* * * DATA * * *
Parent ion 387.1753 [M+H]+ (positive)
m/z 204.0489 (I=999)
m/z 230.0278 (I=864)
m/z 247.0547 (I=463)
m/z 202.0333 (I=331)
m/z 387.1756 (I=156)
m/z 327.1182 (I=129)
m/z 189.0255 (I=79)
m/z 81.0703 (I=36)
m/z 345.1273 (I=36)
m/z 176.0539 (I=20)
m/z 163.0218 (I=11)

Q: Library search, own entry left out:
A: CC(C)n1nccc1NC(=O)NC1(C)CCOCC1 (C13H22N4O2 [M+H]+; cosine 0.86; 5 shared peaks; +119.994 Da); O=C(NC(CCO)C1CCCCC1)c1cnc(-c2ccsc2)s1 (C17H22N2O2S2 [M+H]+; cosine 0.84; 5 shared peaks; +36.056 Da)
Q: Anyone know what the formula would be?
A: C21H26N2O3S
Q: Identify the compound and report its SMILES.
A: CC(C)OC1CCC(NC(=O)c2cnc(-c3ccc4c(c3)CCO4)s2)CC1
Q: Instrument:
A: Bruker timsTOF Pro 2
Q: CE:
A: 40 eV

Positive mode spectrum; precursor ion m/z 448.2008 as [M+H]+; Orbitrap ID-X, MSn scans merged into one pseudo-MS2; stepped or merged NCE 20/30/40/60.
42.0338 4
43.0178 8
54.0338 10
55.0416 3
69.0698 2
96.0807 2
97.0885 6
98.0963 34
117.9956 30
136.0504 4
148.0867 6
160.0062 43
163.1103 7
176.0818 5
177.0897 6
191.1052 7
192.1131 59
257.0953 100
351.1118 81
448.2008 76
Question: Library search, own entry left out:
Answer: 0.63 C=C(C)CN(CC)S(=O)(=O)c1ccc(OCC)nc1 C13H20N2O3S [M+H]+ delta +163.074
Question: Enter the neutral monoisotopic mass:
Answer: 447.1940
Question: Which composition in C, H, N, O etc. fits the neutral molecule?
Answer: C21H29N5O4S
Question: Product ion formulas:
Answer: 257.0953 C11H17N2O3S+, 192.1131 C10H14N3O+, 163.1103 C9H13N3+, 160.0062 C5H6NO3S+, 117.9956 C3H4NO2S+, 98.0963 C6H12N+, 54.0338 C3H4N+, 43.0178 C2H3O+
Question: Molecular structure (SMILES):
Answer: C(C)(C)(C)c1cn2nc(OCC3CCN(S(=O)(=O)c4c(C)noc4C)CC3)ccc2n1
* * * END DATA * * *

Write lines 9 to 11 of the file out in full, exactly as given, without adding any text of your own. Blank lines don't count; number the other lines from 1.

m/z 81.0703 (I=36)
m/z 345.1273 (I=36)
m/z 176.0539 (I=20)